I'm not saying 'handwriting is calligraphy'. But calligraphy is beautiful handwriting. It's okay to start with copperplate as handwriting, figure out how to write it, and then take it as far as you like on the path of perfectionism.
When you read the old handwriting manuals, they are big on grip, ie how you hold your writing implement, and sometimes also on the shape of the tip of the writing implement (traditionally, a heat-treated goose-quill).
The combo of grip with tip, or how you hold what shape of nib, determines the character of the written trace you will leave behind.
A third factor, absolutely inseparable from grip and tip, is how you move the pen to produce that trace. Calligraphy, like all handwriting, is dynamic.
Letter-forms naturally follow the writing function, as defined by grip, tip, & movement.
Therefore, instead of unusual solutions like using a specially manufactured elbow nib or elbow holder and turning your paper through x degrees and spending hours learning to read everything sideways, maybe it's possible to learn to write (if not calligraphy) at least a passably calligraphic script in the copperplate style by working with the same tools, movements and hand positions that the original writers of copperplate did. And then the letter-forms would naturally follow the writing function as defined by grip, tip and movement.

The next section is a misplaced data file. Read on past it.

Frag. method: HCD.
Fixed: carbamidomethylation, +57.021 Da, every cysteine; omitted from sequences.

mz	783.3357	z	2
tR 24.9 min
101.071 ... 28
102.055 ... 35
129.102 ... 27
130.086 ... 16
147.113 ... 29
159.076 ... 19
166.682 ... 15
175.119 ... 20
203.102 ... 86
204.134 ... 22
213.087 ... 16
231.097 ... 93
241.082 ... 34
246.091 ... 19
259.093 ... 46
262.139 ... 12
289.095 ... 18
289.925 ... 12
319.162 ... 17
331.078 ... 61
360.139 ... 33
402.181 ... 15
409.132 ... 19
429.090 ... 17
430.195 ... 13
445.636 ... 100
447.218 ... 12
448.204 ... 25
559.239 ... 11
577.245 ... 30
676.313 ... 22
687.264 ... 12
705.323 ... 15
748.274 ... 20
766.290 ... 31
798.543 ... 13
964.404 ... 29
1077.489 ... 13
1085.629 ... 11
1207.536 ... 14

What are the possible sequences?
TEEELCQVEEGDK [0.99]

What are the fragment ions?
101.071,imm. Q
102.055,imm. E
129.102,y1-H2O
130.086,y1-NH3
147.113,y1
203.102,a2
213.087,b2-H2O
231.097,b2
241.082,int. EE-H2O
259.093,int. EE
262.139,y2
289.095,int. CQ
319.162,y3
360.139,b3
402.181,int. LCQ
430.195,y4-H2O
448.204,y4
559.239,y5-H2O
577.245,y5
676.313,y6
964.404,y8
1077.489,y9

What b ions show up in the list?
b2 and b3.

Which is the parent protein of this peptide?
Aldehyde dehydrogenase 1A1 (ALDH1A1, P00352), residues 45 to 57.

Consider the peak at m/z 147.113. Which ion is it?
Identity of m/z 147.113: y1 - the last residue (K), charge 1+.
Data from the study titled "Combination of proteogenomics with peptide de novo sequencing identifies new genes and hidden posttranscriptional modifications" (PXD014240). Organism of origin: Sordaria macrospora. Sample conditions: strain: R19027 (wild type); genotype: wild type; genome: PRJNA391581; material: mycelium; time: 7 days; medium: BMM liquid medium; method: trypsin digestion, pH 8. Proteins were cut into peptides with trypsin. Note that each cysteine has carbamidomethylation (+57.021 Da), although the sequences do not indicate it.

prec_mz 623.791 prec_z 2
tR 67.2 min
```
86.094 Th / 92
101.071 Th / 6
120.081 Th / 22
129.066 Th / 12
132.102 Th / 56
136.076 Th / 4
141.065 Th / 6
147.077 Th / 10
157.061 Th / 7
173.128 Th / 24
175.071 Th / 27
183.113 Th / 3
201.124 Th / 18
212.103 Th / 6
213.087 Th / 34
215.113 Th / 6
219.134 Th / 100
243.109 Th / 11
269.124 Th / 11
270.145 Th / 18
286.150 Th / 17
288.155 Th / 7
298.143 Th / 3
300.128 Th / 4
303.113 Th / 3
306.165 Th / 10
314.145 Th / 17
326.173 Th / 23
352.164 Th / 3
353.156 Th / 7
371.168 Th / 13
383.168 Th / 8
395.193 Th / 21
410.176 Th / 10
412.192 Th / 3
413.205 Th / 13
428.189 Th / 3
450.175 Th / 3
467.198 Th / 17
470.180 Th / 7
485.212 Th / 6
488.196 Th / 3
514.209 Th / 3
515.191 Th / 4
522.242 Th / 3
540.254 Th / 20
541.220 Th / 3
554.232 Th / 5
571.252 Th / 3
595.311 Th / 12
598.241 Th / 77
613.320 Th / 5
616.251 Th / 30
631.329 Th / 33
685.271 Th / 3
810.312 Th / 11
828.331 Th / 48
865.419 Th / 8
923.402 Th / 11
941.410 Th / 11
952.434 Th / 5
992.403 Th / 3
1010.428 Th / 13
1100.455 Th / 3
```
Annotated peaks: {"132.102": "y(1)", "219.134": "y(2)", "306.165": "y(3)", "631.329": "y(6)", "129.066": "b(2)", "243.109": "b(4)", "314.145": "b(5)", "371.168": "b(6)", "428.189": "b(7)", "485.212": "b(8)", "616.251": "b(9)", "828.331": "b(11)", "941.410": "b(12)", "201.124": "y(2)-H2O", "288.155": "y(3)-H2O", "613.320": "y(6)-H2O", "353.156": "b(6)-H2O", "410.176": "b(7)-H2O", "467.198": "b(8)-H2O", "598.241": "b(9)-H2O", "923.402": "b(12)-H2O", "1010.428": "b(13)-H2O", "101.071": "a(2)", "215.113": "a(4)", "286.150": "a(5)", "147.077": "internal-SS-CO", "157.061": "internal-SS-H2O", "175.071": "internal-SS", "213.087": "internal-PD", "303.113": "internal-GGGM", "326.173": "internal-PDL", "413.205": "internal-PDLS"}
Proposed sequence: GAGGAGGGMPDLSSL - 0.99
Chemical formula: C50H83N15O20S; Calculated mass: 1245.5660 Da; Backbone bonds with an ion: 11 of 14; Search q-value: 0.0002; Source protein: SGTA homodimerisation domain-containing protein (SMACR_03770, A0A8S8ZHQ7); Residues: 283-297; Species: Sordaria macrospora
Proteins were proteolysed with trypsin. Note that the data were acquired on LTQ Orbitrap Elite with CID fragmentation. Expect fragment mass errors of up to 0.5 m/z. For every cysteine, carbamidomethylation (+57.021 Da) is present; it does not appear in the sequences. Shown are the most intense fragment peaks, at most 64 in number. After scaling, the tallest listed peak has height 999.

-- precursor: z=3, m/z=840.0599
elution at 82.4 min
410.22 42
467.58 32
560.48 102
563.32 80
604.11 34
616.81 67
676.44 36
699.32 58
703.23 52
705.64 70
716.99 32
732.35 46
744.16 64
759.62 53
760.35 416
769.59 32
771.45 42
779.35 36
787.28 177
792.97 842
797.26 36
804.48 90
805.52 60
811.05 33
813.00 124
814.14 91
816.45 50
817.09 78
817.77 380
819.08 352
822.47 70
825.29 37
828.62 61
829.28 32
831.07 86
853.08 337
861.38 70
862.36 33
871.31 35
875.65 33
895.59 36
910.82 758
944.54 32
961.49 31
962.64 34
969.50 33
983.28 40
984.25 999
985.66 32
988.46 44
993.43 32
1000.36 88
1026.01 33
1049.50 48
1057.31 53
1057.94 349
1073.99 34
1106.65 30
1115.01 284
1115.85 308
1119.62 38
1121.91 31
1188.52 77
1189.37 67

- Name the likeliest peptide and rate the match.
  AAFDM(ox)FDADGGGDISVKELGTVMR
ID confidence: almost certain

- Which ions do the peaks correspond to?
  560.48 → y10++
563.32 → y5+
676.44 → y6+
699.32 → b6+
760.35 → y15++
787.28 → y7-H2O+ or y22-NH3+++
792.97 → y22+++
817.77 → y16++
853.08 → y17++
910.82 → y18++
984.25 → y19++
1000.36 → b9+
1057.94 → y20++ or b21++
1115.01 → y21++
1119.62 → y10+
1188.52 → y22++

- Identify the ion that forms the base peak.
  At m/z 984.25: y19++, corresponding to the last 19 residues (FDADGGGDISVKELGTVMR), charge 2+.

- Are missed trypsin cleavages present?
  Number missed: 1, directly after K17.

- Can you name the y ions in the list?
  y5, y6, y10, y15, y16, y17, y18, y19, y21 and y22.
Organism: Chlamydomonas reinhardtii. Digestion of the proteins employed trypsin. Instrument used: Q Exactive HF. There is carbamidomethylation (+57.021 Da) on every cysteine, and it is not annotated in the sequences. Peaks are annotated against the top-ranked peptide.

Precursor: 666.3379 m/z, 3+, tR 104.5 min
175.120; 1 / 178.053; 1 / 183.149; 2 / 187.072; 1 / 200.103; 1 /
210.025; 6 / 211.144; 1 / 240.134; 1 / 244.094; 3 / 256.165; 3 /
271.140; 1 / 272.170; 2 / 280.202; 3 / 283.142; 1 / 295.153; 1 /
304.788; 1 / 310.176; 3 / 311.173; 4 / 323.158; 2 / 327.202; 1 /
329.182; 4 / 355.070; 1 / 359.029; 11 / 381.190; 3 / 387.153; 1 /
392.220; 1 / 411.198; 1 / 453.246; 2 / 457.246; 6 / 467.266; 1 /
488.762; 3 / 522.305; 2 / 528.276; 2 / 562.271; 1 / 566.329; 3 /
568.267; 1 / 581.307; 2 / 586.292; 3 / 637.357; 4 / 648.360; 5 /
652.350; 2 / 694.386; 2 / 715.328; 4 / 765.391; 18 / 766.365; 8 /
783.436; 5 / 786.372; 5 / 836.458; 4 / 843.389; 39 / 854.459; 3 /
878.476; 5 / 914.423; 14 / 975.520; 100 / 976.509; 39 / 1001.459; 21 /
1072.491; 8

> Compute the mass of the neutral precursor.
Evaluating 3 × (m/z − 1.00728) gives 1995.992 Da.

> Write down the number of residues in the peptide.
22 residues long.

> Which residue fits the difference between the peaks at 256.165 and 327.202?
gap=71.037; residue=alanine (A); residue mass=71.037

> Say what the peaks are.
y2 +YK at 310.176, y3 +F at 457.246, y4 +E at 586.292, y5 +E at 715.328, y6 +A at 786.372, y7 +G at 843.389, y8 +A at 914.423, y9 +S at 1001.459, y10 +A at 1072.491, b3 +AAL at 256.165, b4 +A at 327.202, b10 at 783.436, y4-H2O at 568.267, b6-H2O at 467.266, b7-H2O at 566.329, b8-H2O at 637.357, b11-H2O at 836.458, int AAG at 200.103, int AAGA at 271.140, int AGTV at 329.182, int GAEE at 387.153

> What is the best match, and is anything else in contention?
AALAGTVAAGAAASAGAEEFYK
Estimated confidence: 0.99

Hear ye, hear ye. Slavish imitation of form alone for form's sake is how we ended up with every horrible writing style that has ever existed, from Merovingian minuscule to Comic Sans! Writers of the world unite! You have nothing to lose but your ligatures!
Grip: Hold the pen between your index finger, bent thumb and second finger so that the pen is under your first finger but almost over the first joint of the second finger, protruding between them. Thumb is on the left, second finger to the right and under, in something like an ordinary tripod grip. Now, when your wrist is turned downwards, the pen points off somewhat to the right, in between the underside of the first joint of the index finger and the side of the nail of the second finger.